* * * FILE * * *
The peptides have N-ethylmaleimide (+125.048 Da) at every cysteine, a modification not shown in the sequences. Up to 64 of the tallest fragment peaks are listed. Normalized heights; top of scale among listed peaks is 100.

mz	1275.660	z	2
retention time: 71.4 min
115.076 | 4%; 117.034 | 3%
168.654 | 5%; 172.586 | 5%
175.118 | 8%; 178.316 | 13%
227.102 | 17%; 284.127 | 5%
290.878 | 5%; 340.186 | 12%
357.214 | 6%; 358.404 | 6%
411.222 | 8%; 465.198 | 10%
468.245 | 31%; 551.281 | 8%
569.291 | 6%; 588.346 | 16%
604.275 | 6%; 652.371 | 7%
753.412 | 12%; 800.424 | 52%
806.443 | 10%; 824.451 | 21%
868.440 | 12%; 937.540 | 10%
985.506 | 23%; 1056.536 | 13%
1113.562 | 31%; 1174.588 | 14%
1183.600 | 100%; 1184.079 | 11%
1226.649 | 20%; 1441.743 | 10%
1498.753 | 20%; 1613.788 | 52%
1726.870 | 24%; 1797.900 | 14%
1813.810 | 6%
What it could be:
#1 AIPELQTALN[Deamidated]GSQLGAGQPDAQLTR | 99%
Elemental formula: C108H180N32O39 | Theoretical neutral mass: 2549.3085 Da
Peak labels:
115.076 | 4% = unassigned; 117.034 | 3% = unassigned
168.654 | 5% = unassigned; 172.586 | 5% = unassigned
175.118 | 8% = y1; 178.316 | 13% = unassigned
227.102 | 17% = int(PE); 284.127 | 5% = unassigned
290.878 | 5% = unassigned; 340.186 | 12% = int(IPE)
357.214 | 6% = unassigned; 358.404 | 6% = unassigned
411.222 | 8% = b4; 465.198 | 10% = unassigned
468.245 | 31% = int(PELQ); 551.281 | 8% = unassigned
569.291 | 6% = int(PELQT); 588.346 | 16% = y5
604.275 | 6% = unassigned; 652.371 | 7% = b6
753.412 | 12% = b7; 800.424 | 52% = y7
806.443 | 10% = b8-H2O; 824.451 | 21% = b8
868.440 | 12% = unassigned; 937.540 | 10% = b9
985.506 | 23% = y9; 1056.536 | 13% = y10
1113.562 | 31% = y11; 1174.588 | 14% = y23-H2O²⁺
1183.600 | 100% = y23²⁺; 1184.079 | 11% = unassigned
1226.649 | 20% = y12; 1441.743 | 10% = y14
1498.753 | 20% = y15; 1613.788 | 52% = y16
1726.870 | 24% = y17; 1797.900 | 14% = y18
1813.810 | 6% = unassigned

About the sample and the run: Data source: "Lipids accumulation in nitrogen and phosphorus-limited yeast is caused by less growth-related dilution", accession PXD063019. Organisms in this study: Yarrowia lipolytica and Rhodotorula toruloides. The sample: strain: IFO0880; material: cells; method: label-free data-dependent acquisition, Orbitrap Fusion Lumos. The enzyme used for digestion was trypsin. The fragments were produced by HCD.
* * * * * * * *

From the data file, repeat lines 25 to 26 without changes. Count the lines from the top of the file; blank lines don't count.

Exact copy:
#1 AIPELQTALN[Deamidated]GSQLGAGQPDAQLTR | 99%
Elemental formula: C108H180N32O39 | Theoretical neutral mass: 2549.3085 Da